Economist Nicholas Lardy has a new book out called Sustaining China’s Economic Growth After the Global Financial Crisis, a lucid and pithy exploration of China’s economic weaknesses, and how Beijing can grapple with them.
In Lardy’s analysis, the Chinese economy is “unbalanced”; it relies too much on exports and residential property prices to fuel its economy, two distortions and dependencies that favor certain interests at the expense of the nation.
Consider exports. China has created a global addiction to its cheap goods, but with consequences for its environment and to its economy, as well as the global economy. China subsidizes its exporters with cheap power and water, as well as easy access to bank loans. Then there’s how China undervalues its currency, which in turn has led to distortions in the global economy. But despite government subsidies, China’s export industries make little money if at all, which forces the government to subsidize them even more; the Chinese have raised “corporate welfare” to a whole new level.
Then there are the urban real estate bubbles, fueled by what Lardy calls “financial repression”: low bank interest rates that tax depositors, and a scarcity of investment vehicles. To put in perspective the real estate bubble, consider this statistic: “After 2003, the urban population increased by an average of only 19 million annually, but average residential housing investment of 6.8 percent of GDP was two-thirds larger than in 2000-2003, and annual residential housing starts soared from 490 million square meters in 2004 to 1,290 million square meters in 2010.”
These economic trends have led Premier Wen Jiabao himself to call China’s growth “unsteady, imbalanced, uncoordinated, and unsustainable.”
Lardy frames the problem and solution more technically and diplomatically, while calling for a bold shake-up of China’s economy:
“The central thesis of this study is that the evidence from the past seven or eight years shows that modest, marginal, incremental economic reforms will not lead to a fundamental rebalancing of China’s economy. Underlying financial distortions – including administrative controls that keep deposit interest rates low, an undervalued exchange rate, subsidized energy, and so forth – are contributing to a significant ongoing misallocation of resources throughout the Chinese economy. These distortions contribute to a low share of wages and a high share of corporate profits in national income; a low share of household disposable income in GDP; a high share of savings and a low share of consumption in household disposable income, and thus a low share of private consumption in GDP; a high share of household savings allocated to housing; an elevated share of investment in GDP; and a still large external surplus. A much more concerted and sustained effort is needed to remove underlying financial distortions if China’s economic imbalances are to be reversed.”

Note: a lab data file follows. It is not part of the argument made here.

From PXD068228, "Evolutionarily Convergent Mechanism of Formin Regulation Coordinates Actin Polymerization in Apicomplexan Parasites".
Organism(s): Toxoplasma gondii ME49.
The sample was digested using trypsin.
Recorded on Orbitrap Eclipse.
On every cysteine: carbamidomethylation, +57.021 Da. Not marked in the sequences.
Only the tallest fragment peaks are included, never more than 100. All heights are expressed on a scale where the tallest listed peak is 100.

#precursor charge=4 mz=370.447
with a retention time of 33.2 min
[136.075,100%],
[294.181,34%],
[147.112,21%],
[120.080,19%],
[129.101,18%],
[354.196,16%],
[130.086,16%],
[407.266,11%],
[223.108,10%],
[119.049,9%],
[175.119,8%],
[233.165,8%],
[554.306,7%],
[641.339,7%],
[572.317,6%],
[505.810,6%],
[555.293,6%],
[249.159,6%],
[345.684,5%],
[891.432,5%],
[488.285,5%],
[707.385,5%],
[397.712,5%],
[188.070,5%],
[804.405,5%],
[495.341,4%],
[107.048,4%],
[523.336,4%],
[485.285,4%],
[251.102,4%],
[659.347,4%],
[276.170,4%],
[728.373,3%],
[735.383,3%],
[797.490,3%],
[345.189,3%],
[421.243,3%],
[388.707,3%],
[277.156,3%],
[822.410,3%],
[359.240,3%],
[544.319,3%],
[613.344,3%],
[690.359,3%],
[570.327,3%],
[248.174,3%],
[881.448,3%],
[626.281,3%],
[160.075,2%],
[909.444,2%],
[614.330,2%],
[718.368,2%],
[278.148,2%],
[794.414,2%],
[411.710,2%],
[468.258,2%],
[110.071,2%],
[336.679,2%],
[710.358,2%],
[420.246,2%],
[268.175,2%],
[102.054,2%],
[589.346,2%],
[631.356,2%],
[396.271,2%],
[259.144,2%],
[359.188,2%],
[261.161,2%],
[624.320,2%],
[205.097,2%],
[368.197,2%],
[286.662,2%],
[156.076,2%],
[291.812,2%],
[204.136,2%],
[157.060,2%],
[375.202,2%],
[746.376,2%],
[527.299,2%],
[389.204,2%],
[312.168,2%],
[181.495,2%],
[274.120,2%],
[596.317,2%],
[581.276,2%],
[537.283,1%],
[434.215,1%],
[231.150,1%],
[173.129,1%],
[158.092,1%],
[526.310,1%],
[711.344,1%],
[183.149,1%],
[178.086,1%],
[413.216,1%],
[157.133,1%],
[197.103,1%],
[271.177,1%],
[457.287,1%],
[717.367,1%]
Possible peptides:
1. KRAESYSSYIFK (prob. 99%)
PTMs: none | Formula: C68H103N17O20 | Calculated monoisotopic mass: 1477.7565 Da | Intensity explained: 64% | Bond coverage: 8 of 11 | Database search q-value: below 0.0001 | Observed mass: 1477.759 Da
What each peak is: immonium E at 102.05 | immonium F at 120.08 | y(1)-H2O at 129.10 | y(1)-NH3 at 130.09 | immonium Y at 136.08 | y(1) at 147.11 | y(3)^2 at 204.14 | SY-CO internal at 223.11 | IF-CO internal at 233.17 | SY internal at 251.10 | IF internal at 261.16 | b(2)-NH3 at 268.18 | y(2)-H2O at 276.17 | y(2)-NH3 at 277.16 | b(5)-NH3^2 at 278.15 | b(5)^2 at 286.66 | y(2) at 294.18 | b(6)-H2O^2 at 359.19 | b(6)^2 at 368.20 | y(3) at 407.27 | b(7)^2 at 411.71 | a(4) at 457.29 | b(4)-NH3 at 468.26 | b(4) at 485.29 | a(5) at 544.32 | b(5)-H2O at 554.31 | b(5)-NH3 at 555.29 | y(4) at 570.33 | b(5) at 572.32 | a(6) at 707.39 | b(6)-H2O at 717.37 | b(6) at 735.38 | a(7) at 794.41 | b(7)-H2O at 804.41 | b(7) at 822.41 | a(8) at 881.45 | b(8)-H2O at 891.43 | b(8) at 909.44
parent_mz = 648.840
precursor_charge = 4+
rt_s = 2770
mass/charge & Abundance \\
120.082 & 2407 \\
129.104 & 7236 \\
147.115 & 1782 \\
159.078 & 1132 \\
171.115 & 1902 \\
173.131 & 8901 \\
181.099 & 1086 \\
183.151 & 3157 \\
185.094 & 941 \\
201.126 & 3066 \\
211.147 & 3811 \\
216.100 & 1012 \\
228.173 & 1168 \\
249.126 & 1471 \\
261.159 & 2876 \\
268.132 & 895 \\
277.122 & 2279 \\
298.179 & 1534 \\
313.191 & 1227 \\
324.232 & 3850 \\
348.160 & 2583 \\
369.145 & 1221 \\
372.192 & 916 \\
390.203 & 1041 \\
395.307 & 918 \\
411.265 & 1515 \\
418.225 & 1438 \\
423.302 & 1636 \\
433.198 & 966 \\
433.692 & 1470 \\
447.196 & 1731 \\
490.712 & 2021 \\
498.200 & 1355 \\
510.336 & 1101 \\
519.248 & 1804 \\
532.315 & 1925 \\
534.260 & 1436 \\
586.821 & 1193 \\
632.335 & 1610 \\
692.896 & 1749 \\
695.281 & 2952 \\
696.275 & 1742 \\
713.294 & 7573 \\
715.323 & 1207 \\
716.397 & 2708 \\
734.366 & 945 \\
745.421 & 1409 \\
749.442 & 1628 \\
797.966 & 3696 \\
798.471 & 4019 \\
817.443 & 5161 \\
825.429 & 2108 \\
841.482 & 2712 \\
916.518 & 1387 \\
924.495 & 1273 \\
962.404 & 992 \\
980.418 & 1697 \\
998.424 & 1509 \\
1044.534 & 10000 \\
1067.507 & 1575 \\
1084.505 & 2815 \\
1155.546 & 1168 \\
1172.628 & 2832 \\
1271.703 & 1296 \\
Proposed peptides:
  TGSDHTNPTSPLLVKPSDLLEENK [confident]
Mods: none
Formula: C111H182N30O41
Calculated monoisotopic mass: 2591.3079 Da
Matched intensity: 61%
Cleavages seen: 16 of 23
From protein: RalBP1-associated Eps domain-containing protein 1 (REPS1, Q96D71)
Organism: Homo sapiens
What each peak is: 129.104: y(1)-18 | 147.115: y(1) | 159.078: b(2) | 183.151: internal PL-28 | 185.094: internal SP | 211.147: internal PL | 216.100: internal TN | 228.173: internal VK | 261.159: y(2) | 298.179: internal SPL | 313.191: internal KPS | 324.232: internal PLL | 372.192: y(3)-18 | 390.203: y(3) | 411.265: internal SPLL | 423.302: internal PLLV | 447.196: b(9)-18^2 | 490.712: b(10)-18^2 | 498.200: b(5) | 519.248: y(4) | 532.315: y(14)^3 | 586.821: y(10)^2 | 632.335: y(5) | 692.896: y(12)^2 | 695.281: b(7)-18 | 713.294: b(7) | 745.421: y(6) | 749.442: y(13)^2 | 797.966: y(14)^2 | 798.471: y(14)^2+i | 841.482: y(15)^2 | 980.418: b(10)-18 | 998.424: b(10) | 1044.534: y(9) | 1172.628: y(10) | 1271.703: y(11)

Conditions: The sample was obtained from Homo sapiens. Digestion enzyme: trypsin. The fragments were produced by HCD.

Lardy lists four fiscal policy measures to “re-balance” the Chinese economy from one that’s driven by exports and real estate bubbles to one driven by domestic spending and services. First, the government needs to stimulate private spending by cutting personal taxes, as well as spend more on social goods such as health, education, welfare, and pensions. Second, the government needs to stop controlling interest rates on both deposits and loans, allowing capital to flow more efficiently to entrepreneurs instead of directing it towards state-owned enterprises. Third, it needs to increase the value of the renminbi. Finally, it needs to stop subsidizing state-owned enterprises with cheap commodity prices as well as cheap access to capital.
While these solutions sound both complicated and expensive, Lardy makes a compelling argument they’re neither.
Beijing itself has the power and mechanisms to liberalize bank loans and the renminbi’s exchange rate, and needs not convince the provinces to go along (which would be politically impossible).
More important, the costs of not doing anything are just too great for China’s political system to bear. Currently, China’s economy is structured to benefit state-owned enterprise and real estate companies, creating a situation where China is helping the rich get richer at the cost of a vibrant society, a clean environment, and a healthy economy. Financial liberalization would break this stranglehold of the vested interests, and help build a more rational and robust economy: depositors’ money would go to companies that actually make money, creating more jobs, increasing real wages, and slowly weaning China off its unsustainable dependency on exports to fuel growth.
So, if the solution is this straightforward and simple – and the consequences of the problem so dire and dangerous – then why hasn’t China acted already?
Is it because financial liberalization isn’t a priority for the team of President Hu Jintao and Wen? Is it because they’re not powerful enough to enforce their views on the rest of the Politburo? Is it because they’re heading out the door, and would rather have the new team of Xi Jinping and Li Keqiang deal with the problem?
I have my own theory, which I explained in a previous post: Considering how poor and populated, chaotic and unmanageable China is, it’s in the long-term best interests of China’s elite to behave like parasites and predators.
China’s elite are enriching themselves by bankrupting the state, and, already having shifted assets and family abroad, will continue to do so until the state itself collapses.
We’ve seen this behavior consistently throughout Chinese history, most recently with Chiang Kai-shek’s misrule that permitted the Communists to rise to power.
And now, as the Chinese would say, history is about to complete yet another circle.